The report also mentions the trade and consumption of drugs in Iranian prisons. Drugs such as heroin, methamphetamine, and the amphetamine-based stimulant Captagon are circulating in Iranian prisons. The use and possession of drugs in Iran carry the death penalty. Captagon is known as “The drug of Jihad” and is used by prisoners to combat fear, stress, and fatigue, and also to take away the ability to judge. The guards in the prison are alleged to be the ones selling these drugs to the prisoners, to extract confessions or as an anesthetic for pain after torture. This can lead to suicidal instincts after release. Captagon was also found to be used indiscriminately in the Middle East, particularly during the war in Syria, according to a 2021 New York Times investigation.

Who is Amir-Abbas AzaramVand, the detained journalist

Amir-Abbas AzaramVand, is a journalist and activist, writes for Samt, an economic newspaper. Arrested on 16 August for “propaganda against the Islamic regime” and taken immediately to Evin where, from ward 8 , he witnessed the fire on 15 October. That day he was taken from his home without an arrest warrant and was arrested in front of his father who publicly rebelled against the decision of the judiciary.

Amir-Abbas has always dealt with workers’ and women’s rights. Like many journalists before him, he already knows Iranian prisons, arrested more than a year ago in Tehran, after having published some analyzes on workers and their trade union rights. There he spent more than 3 weeks in solitary confinement, a victim of psychological torture. The 33-year-old is considered an inconvenient anti-government activist.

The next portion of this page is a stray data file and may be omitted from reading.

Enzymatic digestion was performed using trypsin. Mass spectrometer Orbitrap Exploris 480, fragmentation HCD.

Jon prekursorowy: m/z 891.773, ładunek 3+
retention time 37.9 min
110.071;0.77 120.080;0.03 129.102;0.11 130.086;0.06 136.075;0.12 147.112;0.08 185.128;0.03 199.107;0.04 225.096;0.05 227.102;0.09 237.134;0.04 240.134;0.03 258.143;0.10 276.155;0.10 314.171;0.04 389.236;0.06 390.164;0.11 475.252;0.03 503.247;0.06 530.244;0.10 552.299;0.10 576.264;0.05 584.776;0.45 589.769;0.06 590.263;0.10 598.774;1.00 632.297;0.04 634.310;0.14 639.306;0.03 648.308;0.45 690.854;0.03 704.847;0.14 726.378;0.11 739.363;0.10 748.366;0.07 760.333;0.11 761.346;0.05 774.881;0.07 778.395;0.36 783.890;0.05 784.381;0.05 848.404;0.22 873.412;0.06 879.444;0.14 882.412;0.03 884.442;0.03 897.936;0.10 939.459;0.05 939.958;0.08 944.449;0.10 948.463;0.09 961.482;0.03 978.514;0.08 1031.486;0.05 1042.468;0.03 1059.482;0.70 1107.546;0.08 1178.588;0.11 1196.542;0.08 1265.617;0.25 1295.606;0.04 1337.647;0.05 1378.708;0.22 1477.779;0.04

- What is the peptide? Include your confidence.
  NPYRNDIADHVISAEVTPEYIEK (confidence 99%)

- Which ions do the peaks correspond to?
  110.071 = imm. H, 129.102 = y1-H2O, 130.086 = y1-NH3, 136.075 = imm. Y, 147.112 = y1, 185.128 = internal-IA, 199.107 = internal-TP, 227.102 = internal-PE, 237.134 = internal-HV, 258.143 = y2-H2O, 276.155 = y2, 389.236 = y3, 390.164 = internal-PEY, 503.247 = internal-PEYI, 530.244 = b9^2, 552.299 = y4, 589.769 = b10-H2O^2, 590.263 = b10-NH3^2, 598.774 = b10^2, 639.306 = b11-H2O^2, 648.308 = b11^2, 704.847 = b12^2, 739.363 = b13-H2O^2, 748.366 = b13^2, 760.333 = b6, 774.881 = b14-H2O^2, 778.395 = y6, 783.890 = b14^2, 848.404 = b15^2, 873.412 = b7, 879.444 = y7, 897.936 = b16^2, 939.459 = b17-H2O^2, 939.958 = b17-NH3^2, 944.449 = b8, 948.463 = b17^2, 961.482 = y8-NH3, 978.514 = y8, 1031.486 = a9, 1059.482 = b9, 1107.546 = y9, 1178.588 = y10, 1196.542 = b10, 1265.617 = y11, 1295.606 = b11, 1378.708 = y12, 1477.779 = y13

According to the report, the journalist in the prison managed to speak with Moshen Shekari a week before the young man was hanged for moharebeh, that is, the accusation of waging war against God. wounded the guard with a knife and not killed her,” said Amir-Abbas.

In January 2021 he was sentenced to 4 years in prison after a 15-minute trial behind closed doors in which only he, the prosecutors and judge Iman Afshari, one of the most authoritative of the regime, were present. The report denounces that he was denied a fair trial or without the protection of his lawyer and evidence of the charges brought against him. Released on bail in June 2021, Amir Abbas married, but was later re-arrested for participating and writing about women’s rights on International Women’s Day on 8 March 2022, obtaining confirmation of the previous sentence of more than 4 years of imprisonment.

He is currently being held in Rajayi-Shahr, who was also transferred to the Evin stake the following morning. During those clashes he was shot with live ammunition and severely beaten during clashes between detainees and the police force, during those clashes he sustained serious injuries as a result of beatings received by IR officials on several occasions both before and after his condemnation. He has broken ribs, a crippling back injury, lacerations to his body and head, and requires urgent shoulder surgery. He is currently denied basic medical care.